There are already plenty of places that I can get a curated news feed if that's what I want. What I want from Twitter is to see what the people I'm interested in are saying. If, as the Wired article asserts, this is an effort to just change Twitter into a news outlet, then Twitter would no longer be offering anything of value to me.
how is that different from Ctrl-S (Save page)?
Pocket saves your pages in the cloud so that more data about you can be mined.
I don't know about you, but I've done plenty of (non-hand) jobs without compensation.
If submitting feedback makes you feel better, go for it. But it's very clear that Mozilla cares not for your feedback.
How many times have you used Notepad/Wordpad instead of Word?
Many times every single day. Word blows chunks, and I avoid using it to the greatest extent possible.
instead it's tailored for everybody which means include the features that are important so the user doesn't have to figure it out.
"tailored for everybody" is logically identical to "tailored for nobody".
Perhaps what you're missing is that people aren't objecting to the inclusion of the functionality. They're objecting to the manner in which is was incorporated. If this Pocket stuff had been shipped as an add-on, nobody would be complaining.
they did it based on popularity (which you can see on the add-in site).
The reason that I think they did it for money rather than popularity is because the put it in the core application rather than as an add-on.
They replaced their own version of Pocket with this popular adding. No damage done.
Getting a payday is the only explanation for this that makes any sense to me. As to "no damage done" -- I would say "little damage done". However, it's yet another little annoyance in the flood of annoyances over the past few years.
It used to be that I could install Firefox and spend 10 minutes or so installing the extensions that I wanted. Then I was good to go.
Now I install firefox and have to spend at least a half hour going installing more extensions than ever, half of which are to undo the damage Mozilla has done to the browser, as well as having to go through the about:config to disable all of the various tracking "services" and fix the things that I can't find extensions to fix.
This is just the next drip of water in the water torture that Firefox has become.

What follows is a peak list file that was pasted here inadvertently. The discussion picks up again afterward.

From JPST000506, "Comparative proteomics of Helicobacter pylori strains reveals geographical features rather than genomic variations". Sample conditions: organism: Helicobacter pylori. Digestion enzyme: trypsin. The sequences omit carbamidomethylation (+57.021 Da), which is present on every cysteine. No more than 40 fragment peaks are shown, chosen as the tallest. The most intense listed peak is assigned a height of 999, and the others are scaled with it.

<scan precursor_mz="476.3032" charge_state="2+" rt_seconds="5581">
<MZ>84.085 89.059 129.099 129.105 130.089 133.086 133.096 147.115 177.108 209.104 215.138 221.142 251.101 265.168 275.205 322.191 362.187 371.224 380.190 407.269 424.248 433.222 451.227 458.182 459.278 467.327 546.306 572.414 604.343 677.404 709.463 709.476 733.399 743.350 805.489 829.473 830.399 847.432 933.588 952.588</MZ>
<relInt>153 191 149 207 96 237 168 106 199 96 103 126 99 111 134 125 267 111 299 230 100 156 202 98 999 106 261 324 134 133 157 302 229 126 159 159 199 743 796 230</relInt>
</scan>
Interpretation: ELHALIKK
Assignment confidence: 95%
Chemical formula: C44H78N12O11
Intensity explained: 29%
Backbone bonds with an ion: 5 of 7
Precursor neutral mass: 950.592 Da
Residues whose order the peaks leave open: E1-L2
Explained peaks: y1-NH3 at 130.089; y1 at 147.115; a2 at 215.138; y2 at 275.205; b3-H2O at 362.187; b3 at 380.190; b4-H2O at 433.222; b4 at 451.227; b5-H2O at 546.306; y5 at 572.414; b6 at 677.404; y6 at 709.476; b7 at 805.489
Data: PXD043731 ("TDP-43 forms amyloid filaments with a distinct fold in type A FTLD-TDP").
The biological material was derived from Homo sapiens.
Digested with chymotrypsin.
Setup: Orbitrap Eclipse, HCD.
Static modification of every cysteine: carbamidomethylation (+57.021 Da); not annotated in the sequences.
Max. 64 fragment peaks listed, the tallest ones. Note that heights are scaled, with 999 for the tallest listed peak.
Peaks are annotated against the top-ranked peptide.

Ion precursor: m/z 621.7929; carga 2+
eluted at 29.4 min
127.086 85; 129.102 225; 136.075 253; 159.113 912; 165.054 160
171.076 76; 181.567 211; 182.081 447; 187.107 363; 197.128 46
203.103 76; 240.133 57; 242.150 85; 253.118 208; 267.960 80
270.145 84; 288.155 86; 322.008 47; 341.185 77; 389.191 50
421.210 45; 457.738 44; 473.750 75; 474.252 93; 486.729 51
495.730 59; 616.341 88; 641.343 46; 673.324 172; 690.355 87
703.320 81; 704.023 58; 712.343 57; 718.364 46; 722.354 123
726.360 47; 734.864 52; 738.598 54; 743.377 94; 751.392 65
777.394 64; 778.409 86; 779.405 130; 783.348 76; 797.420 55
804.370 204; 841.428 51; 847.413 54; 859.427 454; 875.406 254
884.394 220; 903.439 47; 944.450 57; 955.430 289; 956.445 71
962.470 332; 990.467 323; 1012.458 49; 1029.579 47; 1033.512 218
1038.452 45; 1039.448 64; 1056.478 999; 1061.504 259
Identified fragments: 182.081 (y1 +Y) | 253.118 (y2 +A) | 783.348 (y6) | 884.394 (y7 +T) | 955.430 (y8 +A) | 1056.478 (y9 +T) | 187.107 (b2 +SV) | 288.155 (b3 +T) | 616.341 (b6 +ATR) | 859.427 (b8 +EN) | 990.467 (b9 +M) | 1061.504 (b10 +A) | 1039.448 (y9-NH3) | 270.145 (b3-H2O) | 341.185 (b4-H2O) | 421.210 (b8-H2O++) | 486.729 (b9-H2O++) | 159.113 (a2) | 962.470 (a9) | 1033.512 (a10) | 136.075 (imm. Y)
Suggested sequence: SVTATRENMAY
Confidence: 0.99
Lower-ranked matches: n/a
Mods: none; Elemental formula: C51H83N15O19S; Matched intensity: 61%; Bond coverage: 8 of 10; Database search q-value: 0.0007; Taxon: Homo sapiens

I could even tolerate all of that if it weren't for the straight-up hostility and disregard for users that Firefox appears to have developed.
It's just sad to see them go down the drain like this. It's like losing an old friend.
Yes, because monetization is inherently antagonistic to users. That should be no surprise. If the problem is money, then perhaps Mozilla would want to consider a less painful and more honest form of monetization: start charging for the browser.
To bring things back around to the topic, though, this is not the problem with the idea of integrating VR. That problem (which Pocket shares) is that Mozilla is intent on spending their purportedly limited resources on adding features of limited value instead of fixing the numerous problems that have been introduced into Firefox over the last several years.
Yes, it's possible. There are numerous forks of Firefox around that don't suck.
I wouldn't care about whether or not Firefox has VR support in it if there wasn't so much stuff in Firefox that needs to be fixed. Come on, Mozilla, please make the browser work well before you shovel more features into it.
Perhaps Mozilla should consider putting some of the time, money, and effort they're spending on crap like this into fixing all the stuff they've broken in Firefox.
SF is still a reasonable place to host a project
SourceForge hasn't been a reasonable place to host a project for years now, and it hasn't been getting any better. I wouldn't touch SF with a ten foot pole, either to host my projects or to download other projects.
Which is a shame. I remember when SF was great.
I had already determined that I'm not upgrading from 7 to 10 (although if I still had a Win 8 machine, I'd certainly upgrade from that). For me, Windows 10 doesn't offer even a single compelling reason to bother with it -- while it makes some things (such as the start menu and search) worse.
But when looking over the list of things that 10 deprecates, I am getting tempted to call 10 a downgrade.
At least Hot Topic owning ThinkGeek was amusing. GameStop owning them is disgusting, and ensures that I won't be purchasing anything from ThinkGeek anymore.